Essay on Trust

Written in 2000.

Trust is shown in one’s handling of the incomprehensible.

The vacuum whirs loudly, its Cyclops-like headlamp casting a bright beam before it.

The cat sleeps.

The garage door raises, the car door slams, the house alarm beeps.

The cat sleeps.

Fiery explosions, screaming people, bright flashes from the television.

Still the cat sleeps.

Trust is an interesting quality.  It is the difference between “knowing” that a chair will support you and actually sitting in it.  It is putting your life where your mouth is.  It is a sacrifice of personal control.  It is more than hoping or praying; it is stepping out to see those dreams and visions fulfilled.

It is risk-taking.

Science and experience often tend to bog people down, shaping how and what they attempt to trust, and robbing trust of the potential liberty (and even security) that it affords.  Hesitation and doubt occur, because we “know” better; some things just can’t possibly be.  No sense in placing a losing bet.  There’s no hope for fulfillment, no worthwhile return on such an investment.  The ideal is often the impractical, or the ridiculous.  Grow up—don’t waste your time on fantasy.

My cat is thirteen years old.  She knows, and she benefits from it.  She doesn’t lose a wink of sleep in my presence.  My cat is free to sleep anywhere, anytime—free from threat or insecurity or worry or fright—so long as I’m there.  She doesn’t know what I’m doing or why I’m doing it, but it doesn’t matter.  I’m the one that’s doing it, so she knows she need not fear.  Could I harm my cat?  The physical potential (though not the will) is certainly there, but not in her mind.  Every time she lays in the driveway as my car rolls up she risks that I will not stop.  But to her it is not a risk.  It’s me, which inherently brings freedom from danger.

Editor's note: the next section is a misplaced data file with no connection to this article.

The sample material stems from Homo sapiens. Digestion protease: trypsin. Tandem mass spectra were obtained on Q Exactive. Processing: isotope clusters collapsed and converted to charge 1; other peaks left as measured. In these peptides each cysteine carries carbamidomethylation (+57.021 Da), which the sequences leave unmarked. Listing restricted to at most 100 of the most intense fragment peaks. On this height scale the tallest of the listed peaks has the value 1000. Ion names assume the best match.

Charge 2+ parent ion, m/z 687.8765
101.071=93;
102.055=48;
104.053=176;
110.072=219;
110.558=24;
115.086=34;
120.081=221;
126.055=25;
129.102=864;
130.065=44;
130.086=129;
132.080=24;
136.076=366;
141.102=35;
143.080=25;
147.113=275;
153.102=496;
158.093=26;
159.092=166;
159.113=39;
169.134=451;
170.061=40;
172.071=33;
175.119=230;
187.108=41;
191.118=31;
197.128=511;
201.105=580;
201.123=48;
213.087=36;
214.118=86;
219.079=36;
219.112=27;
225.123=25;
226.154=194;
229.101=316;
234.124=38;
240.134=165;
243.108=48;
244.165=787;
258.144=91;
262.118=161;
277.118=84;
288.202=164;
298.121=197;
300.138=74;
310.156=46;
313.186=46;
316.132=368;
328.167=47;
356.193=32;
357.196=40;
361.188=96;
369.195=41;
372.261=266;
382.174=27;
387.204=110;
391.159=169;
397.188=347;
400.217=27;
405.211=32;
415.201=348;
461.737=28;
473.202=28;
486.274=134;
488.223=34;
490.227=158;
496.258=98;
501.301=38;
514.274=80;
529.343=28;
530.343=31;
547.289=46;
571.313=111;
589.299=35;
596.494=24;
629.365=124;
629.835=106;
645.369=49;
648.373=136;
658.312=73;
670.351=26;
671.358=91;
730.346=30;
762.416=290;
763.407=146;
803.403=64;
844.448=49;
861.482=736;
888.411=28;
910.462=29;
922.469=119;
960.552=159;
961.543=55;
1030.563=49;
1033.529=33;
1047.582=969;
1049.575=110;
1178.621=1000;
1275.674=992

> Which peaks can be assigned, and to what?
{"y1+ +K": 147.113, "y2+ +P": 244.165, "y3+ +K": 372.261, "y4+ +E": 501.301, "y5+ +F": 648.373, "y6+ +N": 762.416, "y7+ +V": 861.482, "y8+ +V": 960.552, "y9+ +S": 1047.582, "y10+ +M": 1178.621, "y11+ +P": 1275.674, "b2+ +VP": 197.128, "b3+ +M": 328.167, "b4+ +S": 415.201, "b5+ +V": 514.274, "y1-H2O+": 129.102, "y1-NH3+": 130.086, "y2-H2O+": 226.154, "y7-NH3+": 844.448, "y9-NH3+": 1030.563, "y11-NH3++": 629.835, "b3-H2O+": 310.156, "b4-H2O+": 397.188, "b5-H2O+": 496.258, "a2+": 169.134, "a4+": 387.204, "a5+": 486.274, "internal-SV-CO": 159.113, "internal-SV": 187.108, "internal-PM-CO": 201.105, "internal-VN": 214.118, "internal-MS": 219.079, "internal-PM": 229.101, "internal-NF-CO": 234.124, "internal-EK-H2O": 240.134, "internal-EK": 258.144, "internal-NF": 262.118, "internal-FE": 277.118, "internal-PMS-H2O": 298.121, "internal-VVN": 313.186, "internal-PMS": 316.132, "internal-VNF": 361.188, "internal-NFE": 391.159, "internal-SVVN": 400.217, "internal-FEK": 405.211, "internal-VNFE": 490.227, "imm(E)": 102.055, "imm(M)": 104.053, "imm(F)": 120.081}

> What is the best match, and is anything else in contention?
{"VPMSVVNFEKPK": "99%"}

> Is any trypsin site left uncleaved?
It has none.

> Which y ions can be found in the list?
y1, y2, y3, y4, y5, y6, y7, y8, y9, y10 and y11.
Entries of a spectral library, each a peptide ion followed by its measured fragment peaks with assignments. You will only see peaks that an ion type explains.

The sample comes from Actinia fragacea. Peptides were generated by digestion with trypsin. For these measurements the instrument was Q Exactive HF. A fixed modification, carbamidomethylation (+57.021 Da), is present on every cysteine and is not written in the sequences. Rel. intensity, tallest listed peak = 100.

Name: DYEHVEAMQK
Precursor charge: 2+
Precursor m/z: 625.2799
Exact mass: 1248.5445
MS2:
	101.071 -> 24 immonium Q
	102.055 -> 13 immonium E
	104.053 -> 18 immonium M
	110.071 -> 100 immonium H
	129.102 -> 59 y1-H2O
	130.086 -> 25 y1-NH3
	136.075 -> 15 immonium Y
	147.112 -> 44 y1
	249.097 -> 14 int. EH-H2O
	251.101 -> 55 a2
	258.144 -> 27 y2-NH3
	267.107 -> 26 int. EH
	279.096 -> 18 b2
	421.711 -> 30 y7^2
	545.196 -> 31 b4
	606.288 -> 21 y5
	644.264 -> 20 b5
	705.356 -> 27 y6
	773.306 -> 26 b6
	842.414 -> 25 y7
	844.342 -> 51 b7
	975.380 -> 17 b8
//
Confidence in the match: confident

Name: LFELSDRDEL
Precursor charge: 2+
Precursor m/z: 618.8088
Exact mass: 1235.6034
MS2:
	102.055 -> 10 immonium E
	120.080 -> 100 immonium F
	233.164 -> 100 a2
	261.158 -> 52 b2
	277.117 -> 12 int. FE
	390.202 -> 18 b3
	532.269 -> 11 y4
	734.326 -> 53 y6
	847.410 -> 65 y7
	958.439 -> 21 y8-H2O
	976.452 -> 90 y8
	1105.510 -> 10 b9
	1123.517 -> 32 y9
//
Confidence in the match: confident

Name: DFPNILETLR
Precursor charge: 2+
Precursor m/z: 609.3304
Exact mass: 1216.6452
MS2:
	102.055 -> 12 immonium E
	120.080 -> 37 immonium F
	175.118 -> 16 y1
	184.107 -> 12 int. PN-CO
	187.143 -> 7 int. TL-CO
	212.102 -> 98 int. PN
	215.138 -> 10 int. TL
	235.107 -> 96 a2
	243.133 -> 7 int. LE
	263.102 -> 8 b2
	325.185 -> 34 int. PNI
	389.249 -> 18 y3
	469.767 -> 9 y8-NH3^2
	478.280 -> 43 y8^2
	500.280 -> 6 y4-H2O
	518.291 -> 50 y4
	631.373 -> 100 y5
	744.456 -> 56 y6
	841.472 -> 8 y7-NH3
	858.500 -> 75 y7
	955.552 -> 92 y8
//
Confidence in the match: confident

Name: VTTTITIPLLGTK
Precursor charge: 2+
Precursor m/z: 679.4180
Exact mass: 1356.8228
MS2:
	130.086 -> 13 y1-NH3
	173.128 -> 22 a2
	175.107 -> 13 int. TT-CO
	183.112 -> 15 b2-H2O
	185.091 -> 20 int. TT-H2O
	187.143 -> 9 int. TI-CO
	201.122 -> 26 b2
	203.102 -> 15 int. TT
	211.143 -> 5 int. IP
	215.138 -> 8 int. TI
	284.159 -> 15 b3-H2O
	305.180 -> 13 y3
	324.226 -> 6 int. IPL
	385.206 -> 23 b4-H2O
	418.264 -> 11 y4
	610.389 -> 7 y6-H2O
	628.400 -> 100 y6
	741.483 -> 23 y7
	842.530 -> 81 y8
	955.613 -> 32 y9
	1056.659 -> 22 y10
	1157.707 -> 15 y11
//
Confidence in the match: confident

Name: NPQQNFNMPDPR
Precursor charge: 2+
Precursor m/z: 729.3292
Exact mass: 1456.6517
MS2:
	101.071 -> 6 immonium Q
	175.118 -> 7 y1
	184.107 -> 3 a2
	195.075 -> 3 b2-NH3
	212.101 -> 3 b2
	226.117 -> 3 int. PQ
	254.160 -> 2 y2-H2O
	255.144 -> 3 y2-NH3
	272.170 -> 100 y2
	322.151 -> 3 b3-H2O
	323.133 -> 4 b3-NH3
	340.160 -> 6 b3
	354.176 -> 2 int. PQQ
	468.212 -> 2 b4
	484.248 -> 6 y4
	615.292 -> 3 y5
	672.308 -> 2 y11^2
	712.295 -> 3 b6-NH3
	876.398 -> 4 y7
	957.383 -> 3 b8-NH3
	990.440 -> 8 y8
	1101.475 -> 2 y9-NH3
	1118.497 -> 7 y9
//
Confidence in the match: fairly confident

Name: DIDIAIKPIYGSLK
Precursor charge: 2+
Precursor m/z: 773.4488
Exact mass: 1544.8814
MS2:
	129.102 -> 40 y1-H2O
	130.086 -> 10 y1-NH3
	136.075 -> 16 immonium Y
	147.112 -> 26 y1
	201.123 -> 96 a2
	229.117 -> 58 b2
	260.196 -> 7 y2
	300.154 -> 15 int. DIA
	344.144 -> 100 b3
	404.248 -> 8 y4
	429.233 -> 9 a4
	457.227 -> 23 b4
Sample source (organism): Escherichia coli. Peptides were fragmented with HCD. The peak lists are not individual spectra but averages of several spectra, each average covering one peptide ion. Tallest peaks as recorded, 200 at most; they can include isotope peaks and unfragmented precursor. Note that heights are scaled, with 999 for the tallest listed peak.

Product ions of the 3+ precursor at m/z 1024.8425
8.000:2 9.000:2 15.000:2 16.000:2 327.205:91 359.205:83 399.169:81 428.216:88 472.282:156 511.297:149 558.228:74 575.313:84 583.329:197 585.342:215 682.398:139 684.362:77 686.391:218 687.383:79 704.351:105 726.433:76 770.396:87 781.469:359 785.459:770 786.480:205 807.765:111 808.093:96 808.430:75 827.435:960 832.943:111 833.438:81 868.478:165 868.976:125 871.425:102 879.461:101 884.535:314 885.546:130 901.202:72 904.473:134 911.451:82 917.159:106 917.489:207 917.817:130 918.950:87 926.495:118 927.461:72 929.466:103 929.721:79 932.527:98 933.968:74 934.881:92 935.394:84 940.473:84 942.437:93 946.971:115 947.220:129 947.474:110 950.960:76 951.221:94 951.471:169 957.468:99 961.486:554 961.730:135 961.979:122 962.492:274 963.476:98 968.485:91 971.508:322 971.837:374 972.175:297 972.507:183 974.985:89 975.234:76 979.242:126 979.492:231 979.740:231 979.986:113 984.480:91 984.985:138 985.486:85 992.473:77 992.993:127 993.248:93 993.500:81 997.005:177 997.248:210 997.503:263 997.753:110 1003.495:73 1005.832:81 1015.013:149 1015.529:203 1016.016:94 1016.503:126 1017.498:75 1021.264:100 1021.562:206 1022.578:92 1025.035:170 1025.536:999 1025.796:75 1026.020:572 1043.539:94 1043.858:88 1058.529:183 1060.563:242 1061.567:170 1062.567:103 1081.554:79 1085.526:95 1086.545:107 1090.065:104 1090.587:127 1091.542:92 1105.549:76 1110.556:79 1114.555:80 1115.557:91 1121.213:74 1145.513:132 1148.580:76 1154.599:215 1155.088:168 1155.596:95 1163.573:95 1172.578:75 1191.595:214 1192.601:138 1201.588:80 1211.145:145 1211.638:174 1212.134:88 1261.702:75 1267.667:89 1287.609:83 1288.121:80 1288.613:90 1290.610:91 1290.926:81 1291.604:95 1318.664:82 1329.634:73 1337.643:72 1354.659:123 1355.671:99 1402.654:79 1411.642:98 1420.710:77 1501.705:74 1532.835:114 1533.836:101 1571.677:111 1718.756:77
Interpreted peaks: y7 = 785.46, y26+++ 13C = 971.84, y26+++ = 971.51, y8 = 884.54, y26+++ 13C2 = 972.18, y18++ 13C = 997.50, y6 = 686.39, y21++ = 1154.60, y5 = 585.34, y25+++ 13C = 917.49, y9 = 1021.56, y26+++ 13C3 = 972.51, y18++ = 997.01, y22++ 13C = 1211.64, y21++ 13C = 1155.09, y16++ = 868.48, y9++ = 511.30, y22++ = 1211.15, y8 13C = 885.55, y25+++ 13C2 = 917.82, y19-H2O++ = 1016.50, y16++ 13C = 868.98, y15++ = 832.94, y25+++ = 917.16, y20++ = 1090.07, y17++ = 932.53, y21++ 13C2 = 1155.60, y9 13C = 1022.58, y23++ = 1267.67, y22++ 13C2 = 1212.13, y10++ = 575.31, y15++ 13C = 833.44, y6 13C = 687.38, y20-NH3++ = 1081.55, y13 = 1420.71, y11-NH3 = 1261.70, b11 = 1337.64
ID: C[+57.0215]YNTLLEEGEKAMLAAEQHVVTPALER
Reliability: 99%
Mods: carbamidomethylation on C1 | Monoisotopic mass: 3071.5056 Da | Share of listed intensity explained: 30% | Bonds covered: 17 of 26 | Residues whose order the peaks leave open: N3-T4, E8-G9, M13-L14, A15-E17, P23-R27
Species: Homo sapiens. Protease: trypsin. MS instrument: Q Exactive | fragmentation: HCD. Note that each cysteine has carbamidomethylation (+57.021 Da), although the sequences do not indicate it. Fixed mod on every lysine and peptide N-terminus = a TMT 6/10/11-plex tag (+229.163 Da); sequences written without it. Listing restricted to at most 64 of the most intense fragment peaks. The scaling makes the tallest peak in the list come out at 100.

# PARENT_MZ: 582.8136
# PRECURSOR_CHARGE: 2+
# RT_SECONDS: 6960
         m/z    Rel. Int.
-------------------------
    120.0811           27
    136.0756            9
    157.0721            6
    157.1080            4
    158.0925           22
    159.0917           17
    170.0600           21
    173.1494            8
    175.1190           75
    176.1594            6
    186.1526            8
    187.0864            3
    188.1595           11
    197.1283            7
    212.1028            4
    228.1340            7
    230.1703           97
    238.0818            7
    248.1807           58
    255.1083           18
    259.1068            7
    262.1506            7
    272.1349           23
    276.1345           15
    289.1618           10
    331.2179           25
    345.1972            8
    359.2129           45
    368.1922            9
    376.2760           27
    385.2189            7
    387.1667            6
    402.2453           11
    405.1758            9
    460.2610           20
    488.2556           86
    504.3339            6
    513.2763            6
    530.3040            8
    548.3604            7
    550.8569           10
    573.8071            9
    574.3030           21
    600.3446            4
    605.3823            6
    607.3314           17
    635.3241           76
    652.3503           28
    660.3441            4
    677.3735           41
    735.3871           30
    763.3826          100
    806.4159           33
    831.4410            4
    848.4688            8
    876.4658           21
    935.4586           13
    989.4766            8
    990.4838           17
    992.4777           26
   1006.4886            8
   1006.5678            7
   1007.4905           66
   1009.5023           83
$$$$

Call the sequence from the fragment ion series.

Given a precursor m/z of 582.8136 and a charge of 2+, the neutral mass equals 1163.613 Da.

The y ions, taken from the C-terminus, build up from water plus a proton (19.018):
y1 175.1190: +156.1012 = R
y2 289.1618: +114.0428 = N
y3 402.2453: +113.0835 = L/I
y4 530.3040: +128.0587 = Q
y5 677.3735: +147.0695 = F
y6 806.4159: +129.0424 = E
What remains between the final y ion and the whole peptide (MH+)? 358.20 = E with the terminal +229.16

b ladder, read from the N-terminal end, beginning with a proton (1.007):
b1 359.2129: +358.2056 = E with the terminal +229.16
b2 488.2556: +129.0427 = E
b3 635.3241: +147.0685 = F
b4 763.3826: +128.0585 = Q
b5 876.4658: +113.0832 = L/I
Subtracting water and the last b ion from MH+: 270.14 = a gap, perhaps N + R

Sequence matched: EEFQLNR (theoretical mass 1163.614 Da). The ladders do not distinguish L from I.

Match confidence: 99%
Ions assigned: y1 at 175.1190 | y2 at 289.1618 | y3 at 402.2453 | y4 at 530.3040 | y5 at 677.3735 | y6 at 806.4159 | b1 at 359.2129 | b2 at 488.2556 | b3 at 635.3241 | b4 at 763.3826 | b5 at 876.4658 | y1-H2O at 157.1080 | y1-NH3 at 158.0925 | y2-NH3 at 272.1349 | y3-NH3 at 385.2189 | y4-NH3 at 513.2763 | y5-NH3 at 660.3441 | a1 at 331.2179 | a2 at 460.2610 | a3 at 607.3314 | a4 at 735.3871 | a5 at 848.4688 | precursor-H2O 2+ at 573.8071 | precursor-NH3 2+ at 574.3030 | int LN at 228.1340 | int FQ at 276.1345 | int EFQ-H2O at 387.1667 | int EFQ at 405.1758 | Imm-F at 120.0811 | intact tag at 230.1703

Trust seems to be a quality more of the trusted, rather than the trusting.  Trustworthiness has great potential, but it is often earned, proven.  Many other personality traits seem to require less development.  One rarely needs to do much to prove that one is a bigot, a liar, lacking in manners, intelligent, or shy.  Trustworthiness seems to take a lifetime to establish, and merely one act to destroy.

My cat sees it the other way.

Acts of love are all she needs to see to know her trust is well-placed.  The itchy flea-medication, the poking of a wound, the horrid-tasting elixir—none of these things undermine her trust in me.  Her trust is all-encompassing.  She relaxes in knowing that as long as I am the one involved, she needn’t be concerned.  No matter what.  No matter the temporary discomfort.  No matter the confusion.  No matter the pleasure.  Throughout all, she trusts: she trusts me, and she places her trust in me.

Trust, by its nature, cannot be wavering.  It either exists or it does not.  Trust that is not solidified or realized is simple belief or desire or a nice idea.  It is not faith.  It is not hope.  It does not grant security or freedom.  It withstands no trials and conquers no fears.  It answers no questions.  It provides no strength of conviction or compromise.

Curiosity may have killed the cat, but trust lets it live.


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